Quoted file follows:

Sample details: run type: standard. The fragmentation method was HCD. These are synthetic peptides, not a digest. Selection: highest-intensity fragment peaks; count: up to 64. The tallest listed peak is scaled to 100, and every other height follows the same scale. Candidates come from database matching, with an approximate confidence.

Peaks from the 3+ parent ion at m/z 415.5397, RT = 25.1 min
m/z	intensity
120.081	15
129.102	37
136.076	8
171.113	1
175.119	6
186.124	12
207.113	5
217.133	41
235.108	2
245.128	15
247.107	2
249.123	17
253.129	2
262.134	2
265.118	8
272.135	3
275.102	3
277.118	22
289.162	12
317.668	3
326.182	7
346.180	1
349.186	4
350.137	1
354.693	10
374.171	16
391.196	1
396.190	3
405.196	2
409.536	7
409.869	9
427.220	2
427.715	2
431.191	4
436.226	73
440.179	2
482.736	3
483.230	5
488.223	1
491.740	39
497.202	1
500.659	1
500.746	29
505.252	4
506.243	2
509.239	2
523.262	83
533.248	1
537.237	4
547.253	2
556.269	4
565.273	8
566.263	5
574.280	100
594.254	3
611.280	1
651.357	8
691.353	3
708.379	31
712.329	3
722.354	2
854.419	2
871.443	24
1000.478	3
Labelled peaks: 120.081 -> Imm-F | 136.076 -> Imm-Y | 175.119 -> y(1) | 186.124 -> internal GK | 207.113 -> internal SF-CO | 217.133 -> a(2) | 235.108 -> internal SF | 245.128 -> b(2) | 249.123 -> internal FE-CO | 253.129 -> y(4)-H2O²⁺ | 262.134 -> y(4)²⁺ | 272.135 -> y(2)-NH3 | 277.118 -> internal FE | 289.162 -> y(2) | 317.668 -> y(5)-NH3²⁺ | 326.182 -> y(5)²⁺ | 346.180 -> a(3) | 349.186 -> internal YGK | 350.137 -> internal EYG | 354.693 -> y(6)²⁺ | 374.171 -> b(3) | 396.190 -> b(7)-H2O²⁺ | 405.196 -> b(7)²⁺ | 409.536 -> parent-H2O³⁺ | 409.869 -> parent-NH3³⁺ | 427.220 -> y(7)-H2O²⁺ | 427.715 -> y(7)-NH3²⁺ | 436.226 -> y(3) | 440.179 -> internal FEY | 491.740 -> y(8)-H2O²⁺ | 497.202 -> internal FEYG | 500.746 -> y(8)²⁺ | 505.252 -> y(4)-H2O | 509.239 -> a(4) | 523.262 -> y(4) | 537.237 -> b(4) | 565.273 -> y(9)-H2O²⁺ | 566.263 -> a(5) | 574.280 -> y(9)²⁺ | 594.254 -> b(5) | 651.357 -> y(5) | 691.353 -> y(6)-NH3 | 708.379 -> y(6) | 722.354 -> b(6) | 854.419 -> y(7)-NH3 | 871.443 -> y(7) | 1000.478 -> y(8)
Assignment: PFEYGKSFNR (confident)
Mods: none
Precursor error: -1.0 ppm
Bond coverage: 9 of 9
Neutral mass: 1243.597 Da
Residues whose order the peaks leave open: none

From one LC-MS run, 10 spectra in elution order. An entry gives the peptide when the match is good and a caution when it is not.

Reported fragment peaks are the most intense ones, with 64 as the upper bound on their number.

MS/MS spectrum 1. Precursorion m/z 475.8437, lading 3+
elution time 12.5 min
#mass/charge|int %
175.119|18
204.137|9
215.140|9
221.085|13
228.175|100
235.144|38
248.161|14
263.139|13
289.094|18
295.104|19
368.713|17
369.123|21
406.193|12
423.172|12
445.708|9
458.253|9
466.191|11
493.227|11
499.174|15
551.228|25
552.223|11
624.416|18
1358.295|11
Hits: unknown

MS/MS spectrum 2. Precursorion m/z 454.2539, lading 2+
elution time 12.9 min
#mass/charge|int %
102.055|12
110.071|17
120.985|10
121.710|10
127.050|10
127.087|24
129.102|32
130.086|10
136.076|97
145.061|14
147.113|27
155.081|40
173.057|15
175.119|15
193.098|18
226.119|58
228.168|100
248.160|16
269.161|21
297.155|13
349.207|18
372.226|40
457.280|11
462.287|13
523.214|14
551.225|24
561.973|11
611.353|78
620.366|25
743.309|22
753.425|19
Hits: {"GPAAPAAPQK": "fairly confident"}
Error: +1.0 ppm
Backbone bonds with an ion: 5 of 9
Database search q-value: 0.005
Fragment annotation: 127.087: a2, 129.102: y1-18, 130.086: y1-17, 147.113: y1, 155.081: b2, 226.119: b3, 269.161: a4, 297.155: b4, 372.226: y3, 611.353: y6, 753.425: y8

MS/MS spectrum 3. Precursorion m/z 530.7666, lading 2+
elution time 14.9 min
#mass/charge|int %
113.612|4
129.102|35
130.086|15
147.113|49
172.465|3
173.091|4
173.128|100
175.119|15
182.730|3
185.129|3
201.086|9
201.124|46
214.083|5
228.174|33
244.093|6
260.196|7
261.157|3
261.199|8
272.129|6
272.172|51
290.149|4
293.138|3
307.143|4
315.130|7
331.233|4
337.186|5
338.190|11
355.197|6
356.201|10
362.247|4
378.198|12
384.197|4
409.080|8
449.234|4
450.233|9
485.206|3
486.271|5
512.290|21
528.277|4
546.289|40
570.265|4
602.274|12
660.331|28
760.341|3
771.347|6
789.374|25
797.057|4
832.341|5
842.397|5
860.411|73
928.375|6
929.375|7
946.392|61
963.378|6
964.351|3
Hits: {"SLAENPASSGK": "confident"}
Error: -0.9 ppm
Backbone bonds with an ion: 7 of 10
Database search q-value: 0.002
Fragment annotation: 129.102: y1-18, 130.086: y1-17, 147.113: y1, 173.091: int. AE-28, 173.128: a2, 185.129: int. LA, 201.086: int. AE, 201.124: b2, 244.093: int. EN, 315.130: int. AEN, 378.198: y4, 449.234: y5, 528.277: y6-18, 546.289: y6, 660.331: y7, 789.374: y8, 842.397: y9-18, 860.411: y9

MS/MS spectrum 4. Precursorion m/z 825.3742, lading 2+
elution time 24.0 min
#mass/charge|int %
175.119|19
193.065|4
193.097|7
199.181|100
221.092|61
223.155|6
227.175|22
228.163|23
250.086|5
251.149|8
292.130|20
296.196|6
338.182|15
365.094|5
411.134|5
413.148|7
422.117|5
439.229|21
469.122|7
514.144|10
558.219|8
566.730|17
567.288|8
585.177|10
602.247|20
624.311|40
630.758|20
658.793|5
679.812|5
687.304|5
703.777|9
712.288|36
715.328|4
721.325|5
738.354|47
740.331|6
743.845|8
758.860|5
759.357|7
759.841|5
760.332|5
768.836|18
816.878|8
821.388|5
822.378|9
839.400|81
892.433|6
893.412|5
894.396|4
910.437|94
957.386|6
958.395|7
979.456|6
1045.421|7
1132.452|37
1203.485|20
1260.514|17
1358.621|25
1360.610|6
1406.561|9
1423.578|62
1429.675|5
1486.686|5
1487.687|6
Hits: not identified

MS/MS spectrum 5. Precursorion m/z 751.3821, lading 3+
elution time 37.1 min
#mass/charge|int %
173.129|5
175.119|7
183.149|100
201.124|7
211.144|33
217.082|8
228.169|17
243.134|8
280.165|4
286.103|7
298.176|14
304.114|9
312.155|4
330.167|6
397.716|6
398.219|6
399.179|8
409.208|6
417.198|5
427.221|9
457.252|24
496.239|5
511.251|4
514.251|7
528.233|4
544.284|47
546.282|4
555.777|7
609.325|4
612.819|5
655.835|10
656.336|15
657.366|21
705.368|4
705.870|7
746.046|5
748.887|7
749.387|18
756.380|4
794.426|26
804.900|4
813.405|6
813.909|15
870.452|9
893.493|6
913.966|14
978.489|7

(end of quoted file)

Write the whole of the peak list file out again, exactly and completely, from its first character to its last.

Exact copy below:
Sample details: run type: standard. The fragmentation method was HCD. These are synthetic peptides, not a digest. Selection: highest-intensity fragment peaks; count: up to 64. The tallest listed peak is scaled to 100, and every other height follows the same scale. Candidates come from database matching, with an approximate confidence.

Peaks from the 3+ parent ion at m/z 415.5397, RT = 25.1 min
m/z	intensity
120.081	15
129.102	37
136.076	8
171.113	1
175.119	6
186.124	12
207.113	5
217.133	41
235.108	2
245.128	15
247.107	2
249.123	17
253.129	2
262.134	2
265.118	8
272.135	3
275.102	3
277.118	22
289.162	12
317.668	3
326.182	7
346.180	1
349.186	4
350.137	1
354.693	10
374.171	16
391.196	1
396.190	3
405.196	2
409.536	7
409.869	9
427.220	2
427.715	2
431.191	4
436.226	73
440.179	2
482.736	3
483.230	5
488.223	1
491.740	39
497.202	1
500.659	1
500.746	29
505.252	4
506.243	2
509.239	2
523.262	83
533.248	1
537.237	4
547.253	2
556.269	4
565.273	8
566.263	5
574.280	100
594.254	3
611.280	1
651.357	8
691.353	3
708.379	31
712.329	3
722.354	2
854.419	2
871.443	24
1000.478	3
Labelled peaks: 120.081 -> Imm-F | 136.076 -> Imm-Y | 175.119 -> y(1) | 186.124 -> internal GK | 207.113 -> internal SF-CO | 217.133 -> a(2) | 235.108 -> internal SF | 245.128 -> b(2) | 249.123 -> internal FE-CO | 253.129 -> y(4)-H2O²⁺ | 262.134 -> y(4)²⁺ | 272.135 -> y(2)-NH3 | 277.118 -> internal FE | 289.162 -> y(2) | 317.668 -> y(5)-NH3²⁺ | 326.182 -> y(5)²⁺ | 346.180 -> a(3) | 349.186 -> internal YGK | 350.137 -> internal EYG | 354.693 -> y(6)²⁺ | 374.171 -> b(3) | 396.190 -> b(7)-H2O²⁺ | 405.196 -> b(7)²⁺ | 409.536 -> parent-H2O³⁺ | 409.869 -> parent-NH3³⁺ | 427.220 -> y(7)-H2O²⁺ | 427.715 -> y(7)-NH3²⁺ | 436.226 -> y(3) | 440.179 -> internal FEY | 491.740 -> y(8)-H2O²⁺ | 497.202 -> internal FEYG | 500.746 -> y(8)²⁺ | 505.252 -> y(4)-H2O | 509.239 -> a(4) | 523.262 -> y(4) | 537.237 -> b(4) | 565.273 -> y(9)-H2O²⁺ | 566.263 -> a(5) | 574.280 -> y(9)²⁺ | 594.254 -> b(5) | 651.357 -> y(5) | 691.353 -> y(6)-NH3 | 708.379 -> y(6) | 722.354 -> b(6) | 854.419 -> y(7)-NH3 | 871.443 -> y(7) | 1000.478 -> y(8)
Assignment: PFEYGKSFNR (confident)
Mods: none
Precursor error: -1.0 ppm
Bond coverage: 9 of 9
Neutral mass: 1243.597 Da
Residues whose order the peaks leave open: none

From one LC-MS run, 10 spectra in elution order. An entry gives the peptide when the match is good and a caution when it is not.

Reported fragment peaks are the most intense ones, with 64 as the upper bound on their number.

MS/MS spectrum 1. Precursorion m/z 475.8437, lading 3+
elution time 12.5 min
#mass/charge|int %
175.119|18
204.137|9
215.140|9
221.085|13
228.175|100
235.144|38
248.161|14
263.139|13
289.094|18
295.104|19
368.713|17
369.123|21
406.193|12
423.172|12
445.708|9
458.253|9
466.191|11
493.227|11
499.174|15
551.228|25
552.223|11
624.416|18
1358.295|11
Hits: unknown

MS/MS spectrum 2. Precursorion m/z 454.2539, lading 2+
elution time 12.9 min
#mass/charge|int %
102.055|12
110.071|17
120.985|10
121.710|10
127.050|10
127.087|24
129.102|32
130.086|10
136.076|97
145.061|14
147.113|27
155.081|40
173.057|15
175.119|15
193.098|18
226.119|58
228.168|100
248.160|16
269.161|21
297.155|13
349.207|18
372.226|40
457.280|11
462.287|13
523.214|14
551.225|24
561.973|11
611.353|78
620.366|25
743.309|22
753.425|19
Hits: {"GPAAPAAPQK": "fairly confident"}
Error: +1.0 ppm
Backbone bonds with an ion: 5 of 9
Database search q-value: 0.005
Fragment annotation: 127.087: a2, 129.102: y1-18, 130.086: y1-17, 147.113: y1, 155.081: b2, 226.119: b3, 269.161: a4, 297.155: b4, 372.226: y3, 611.353: y6, 753.425: y8

MS/MS spectrum 3. Precursorion m/z 530.7666, lading 2+
elution time 14.9 min
#mass/charge|int %
113.612|4
129.102|35
130.086|15
147.113|49
172.465|3
173.091|4
173.128|100
175.119|15
182.730|3
185.129|3
201.086|9
201.124|46
214.083|5
228.174|33
244.093|6
260.196|7
261.157|3
261.199|8
272.129|6
272.172|51
290.149|4
293.138|3
307.143|4
315.130|7
331.233|4
337.186|5
338.190|11
355.197|6
356.201|10
362.247|4
378.198|12
384.197|4
409.080|8
449.234|4
450.233|9
485.206|3
486.271|5
512.290|21
528.277|4
546.289|40
570.265|4
602.274|12
660.331|28
760.341|3
771.347|6
789.374|25
797.057|4
832.341|5
842.397|5
860.411|73
928.375|6
929.375|7
946.392|61
963.378|6
964.351|3
Hits: {"SLAENPASSGK": "confident"}
Error: -0.9 ppm
Backbone bonds with an ion: 7 of 10
Database search q-value: 0.002
Fragment annotation: 129.102: y1-18, 130.086: y1-17, 147.113: y1, 173.091: int. AE-28, 173.128: a2, 185.129: int. LA, 201.086: int. AE, 201.124: b2, 244.093: int. EN, 315.130: int. AEN, 378.198: y4, 449.234: y5, 528.277: y6-18, 546.289: y6, 660.331: y7, 789.374: y8, 842.397: y9-18, 860.411: y9

MS/MS spectrum 4. Precursorion m/z 825.3742, lading 2+
elution time 24.0 min
#mass/charge|int %
175.119|19
193.065|4
193.097|7
199.181|100
221.092|61
223.155|6
227.175|22
228.163|23
250.086|5
251.149|8
292.130|20
296.196|6
338.182|15
365.094|5
411.134|5
413.148|7
422.117|5
439.229|21
469.122|7
514.144|10
558.219|8
566.730|17
567.288|8
585.177|10
602.247|20
624.311|40
630.758|20
658.793|5
679.812|5
687.304|5
703.777|9
712.288|36
715.328|4
721.325|5
738.354|47
740.331|6
743.845|8
758.860|5
759.357|7
759.841|5
760.332|5
768.836|18
816.878|8
821.388|5
822.378|9
839.400|81
892.433|6
893.412|5
894.396|4
910.437|94
957.386|6
958.395|7
979.456|6
1045.421|7
1132.452|37
1203.485|20
1260.514|17
1358.621|25
1360.610|6
1406.561|9
1423.578|62
1429.675|5
1486.686|5
1487.687|6
Hits: not identified

MS/MS spectrum 5. Precursorion m/z 751.3821, lading 3+
elution time 37.1 min
#mass/charge|int %
173.129|5
175.119|7
183.149|100
201.124|7
211.144|33
217.082|8
228.169|17
243.134|8
280.165|4
286.103|7
298.176|14
304.114|9
312.155|4
330.167|6
397.716|6
398.219|6
399.179|8
409.208|6
417.198|5
427.221|9
457.252|24
496.239|5
511.251|4
514.251|7
528.233|4
544.284|47
546.282|4
555.777|7
609.325|4
612.819|5
655.835|10
656.336|15
657.366|21
705.368|4
705.870|7
746.046|5
748.887|7
749.387|18
756.380|4
794.426|26
804.900|4
813.405|6
813.909|15
870.452|9
893.493|6
913.966|14
978.489|7